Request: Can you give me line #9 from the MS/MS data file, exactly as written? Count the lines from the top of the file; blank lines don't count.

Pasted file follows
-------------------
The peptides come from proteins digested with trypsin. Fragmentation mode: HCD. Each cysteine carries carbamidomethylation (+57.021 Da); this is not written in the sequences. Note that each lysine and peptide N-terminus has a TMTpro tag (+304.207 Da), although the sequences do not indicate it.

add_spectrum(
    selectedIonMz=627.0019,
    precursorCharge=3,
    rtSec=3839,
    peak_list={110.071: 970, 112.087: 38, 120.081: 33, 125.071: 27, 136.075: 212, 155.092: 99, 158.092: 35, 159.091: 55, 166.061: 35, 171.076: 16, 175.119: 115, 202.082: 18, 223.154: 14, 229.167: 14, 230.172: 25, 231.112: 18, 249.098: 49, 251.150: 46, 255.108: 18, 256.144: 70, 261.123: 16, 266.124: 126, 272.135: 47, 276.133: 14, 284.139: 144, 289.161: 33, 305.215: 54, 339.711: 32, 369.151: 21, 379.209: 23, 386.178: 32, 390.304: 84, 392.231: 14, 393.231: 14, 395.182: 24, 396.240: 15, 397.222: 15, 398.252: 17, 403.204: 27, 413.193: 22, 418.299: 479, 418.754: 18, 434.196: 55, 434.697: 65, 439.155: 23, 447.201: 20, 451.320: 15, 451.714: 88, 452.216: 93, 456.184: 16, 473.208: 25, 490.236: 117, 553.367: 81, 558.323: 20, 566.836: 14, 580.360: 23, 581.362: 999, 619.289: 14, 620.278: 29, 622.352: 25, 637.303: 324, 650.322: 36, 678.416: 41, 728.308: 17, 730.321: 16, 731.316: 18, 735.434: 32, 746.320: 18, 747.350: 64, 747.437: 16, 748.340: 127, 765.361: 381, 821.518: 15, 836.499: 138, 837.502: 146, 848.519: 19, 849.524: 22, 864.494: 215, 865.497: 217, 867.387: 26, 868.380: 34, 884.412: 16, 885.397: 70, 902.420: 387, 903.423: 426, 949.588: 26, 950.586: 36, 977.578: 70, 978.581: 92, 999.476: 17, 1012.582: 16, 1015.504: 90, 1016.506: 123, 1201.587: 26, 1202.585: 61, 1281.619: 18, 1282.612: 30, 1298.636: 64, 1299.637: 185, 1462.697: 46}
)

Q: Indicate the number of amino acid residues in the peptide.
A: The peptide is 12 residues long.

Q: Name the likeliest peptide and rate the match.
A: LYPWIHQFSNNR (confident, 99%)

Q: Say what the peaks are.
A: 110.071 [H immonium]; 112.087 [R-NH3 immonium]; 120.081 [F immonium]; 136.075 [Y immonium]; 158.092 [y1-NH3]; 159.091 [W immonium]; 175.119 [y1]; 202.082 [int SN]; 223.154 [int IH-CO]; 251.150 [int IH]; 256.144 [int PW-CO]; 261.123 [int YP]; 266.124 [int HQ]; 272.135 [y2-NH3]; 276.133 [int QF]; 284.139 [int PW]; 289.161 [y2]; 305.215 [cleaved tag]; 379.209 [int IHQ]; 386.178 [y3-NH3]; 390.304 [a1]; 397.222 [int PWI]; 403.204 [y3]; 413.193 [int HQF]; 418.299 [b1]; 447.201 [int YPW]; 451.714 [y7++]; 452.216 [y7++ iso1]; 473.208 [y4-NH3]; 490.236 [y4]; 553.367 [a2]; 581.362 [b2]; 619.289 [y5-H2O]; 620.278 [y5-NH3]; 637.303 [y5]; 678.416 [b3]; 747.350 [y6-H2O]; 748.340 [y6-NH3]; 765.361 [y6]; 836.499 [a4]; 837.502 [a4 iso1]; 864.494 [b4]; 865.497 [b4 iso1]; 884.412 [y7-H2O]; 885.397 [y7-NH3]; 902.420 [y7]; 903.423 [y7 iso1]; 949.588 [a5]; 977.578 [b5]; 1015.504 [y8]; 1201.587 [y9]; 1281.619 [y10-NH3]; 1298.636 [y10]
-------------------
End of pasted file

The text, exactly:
A: The peptide is 12 residues long.